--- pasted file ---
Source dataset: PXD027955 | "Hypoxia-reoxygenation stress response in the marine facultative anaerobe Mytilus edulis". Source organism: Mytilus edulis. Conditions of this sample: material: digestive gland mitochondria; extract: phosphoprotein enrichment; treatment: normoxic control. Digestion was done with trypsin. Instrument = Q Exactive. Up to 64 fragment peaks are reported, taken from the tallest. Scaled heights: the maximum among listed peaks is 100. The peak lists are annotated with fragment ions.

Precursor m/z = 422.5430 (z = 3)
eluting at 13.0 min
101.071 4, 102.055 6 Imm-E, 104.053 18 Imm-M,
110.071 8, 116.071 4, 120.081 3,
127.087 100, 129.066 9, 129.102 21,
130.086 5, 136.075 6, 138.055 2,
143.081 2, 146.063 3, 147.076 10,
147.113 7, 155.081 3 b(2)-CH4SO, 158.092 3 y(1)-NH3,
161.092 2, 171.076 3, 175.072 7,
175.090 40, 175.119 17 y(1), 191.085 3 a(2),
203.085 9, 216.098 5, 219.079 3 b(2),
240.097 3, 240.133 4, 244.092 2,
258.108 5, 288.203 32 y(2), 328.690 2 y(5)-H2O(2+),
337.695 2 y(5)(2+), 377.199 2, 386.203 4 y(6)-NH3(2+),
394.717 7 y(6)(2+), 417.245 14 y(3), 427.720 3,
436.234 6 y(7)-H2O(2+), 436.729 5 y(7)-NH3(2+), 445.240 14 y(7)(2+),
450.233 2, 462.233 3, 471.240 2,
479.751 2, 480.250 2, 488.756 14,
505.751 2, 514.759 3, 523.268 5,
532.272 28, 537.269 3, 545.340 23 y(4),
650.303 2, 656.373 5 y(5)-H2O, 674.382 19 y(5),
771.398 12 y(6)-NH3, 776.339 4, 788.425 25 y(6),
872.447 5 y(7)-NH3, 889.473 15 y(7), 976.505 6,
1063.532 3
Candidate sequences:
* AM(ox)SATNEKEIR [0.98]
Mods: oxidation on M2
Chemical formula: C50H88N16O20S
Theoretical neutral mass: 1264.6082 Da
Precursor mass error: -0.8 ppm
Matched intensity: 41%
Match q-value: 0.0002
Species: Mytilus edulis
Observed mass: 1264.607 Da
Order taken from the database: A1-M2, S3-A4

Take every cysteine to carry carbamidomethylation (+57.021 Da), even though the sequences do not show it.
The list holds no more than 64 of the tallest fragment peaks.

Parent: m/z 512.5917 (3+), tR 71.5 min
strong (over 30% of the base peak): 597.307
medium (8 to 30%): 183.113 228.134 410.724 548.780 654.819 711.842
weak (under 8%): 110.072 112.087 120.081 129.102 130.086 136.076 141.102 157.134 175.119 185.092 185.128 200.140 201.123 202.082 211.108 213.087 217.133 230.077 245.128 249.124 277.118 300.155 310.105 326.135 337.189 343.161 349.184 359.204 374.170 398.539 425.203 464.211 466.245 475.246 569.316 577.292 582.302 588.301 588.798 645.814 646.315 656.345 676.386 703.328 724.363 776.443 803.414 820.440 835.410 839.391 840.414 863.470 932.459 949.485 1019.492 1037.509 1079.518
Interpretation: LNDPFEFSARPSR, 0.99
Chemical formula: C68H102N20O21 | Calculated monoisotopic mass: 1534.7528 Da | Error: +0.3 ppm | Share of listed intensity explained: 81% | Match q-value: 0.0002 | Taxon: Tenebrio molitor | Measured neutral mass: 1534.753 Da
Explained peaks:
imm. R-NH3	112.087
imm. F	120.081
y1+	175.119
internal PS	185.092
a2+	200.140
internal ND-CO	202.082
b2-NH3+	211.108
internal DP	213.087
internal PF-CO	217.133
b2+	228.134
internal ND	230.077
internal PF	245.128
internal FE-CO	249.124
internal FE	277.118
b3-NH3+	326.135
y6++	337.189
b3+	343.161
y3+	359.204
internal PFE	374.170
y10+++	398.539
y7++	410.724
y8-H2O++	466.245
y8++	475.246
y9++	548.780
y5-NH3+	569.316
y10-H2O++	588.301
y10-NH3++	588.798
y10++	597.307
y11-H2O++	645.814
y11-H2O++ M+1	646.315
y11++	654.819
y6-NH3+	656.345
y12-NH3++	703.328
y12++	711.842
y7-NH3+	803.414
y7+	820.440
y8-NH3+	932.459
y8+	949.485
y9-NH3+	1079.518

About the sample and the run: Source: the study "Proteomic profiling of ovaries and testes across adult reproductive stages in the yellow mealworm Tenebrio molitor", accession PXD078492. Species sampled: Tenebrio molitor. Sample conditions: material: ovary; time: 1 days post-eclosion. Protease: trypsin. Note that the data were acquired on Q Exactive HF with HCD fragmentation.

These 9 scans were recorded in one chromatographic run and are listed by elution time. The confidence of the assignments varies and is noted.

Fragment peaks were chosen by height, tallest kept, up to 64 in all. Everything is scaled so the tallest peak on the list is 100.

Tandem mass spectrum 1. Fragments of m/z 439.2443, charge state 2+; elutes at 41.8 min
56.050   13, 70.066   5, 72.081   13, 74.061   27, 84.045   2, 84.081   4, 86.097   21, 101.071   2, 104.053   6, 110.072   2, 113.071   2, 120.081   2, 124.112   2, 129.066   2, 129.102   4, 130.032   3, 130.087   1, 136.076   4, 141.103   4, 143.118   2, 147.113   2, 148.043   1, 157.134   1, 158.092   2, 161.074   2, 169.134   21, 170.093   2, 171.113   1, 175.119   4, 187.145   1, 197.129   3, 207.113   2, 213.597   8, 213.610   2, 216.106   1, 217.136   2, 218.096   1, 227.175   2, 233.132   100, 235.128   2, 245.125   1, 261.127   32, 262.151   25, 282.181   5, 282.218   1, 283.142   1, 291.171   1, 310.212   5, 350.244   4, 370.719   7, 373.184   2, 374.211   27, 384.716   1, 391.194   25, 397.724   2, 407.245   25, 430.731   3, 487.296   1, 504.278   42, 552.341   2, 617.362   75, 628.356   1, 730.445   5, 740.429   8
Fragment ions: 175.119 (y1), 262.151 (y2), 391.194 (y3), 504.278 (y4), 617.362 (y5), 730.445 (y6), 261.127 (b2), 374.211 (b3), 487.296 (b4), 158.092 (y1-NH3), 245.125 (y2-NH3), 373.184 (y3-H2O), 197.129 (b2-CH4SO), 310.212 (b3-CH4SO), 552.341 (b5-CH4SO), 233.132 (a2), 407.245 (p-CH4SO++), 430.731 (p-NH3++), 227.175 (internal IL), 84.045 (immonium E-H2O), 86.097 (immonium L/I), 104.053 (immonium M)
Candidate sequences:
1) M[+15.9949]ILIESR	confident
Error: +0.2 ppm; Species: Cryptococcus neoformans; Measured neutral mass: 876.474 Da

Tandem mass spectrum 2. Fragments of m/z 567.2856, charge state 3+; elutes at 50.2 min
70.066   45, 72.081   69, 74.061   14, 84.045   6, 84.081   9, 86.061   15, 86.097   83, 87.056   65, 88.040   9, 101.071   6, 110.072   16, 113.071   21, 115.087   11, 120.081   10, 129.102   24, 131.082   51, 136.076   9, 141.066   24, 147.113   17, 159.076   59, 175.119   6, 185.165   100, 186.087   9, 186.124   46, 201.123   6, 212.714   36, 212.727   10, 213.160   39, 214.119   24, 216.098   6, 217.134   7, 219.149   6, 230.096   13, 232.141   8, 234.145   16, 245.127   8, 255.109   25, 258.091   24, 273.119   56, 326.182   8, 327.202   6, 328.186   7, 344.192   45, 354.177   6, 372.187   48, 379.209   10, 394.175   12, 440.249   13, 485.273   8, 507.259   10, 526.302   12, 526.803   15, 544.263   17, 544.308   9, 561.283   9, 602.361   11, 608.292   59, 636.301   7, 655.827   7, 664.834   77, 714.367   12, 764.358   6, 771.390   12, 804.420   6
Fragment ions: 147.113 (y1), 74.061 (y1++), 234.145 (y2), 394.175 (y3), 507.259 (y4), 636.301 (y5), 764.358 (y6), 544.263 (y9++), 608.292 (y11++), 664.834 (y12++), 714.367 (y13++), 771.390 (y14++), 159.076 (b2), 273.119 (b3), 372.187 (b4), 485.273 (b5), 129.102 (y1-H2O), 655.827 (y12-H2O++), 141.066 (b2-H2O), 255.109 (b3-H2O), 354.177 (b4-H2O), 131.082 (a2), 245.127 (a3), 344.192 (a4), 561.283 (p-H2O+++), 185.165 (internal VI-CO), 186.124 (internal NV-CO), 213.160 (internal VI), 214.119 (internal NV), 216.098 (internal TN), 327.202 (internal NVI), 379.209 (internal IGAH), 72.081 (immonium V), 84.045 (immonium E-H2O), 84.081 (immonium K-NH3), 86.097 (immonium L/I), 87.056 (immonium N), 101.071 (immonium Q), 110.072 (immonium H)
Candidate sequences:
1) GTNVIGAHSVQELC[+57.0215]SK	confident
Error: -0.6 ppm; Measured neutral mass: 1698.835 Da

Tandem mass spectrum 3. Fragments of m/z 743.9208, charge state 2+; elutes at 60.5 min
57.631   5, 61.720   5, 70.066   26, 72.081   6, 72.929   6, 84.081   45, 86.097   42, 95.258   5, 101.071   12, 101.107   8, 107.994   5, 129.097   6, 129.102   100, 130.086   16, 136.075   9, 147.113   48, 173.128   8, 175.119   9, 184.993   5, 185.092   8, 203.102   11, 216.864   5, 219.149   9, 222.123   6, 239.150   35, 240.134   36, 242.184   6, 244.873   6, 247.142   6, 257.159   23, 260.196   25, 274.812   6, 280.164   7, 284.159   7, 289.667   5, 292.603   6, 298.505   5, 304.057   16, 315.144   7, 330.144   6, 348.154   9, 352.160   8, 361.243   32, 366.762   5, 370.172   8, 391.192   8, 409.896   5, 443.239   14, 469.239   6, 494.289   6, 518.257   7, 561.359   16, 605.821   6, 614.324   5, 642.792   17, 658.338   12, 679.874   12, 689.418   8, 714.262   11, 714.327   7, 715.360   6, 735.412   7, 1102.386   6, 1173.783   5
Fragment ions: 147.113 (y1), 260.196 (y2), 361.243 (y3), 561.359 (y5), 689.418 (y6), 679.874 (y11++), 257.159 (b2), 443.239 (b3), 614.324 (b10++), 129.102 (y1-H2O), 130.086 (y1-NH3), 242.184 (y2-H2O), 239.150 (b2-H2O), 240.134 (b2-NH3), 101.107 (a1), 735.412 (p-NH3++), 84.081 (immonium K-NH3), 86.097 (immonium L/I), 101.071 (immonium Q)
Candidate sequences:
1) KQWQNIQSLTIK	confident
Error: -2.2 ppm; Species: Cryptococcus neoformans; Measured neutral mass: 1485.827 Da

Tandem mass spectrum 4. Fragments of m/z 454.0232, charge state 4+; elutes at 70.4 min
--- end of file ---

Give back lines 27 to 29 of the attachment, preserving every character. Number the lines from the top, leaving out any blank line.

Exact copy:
* AM(ox)SATNEKEIR [0.98]
Mods: oxidation on M2
Chemical formula: C50H88N16O20S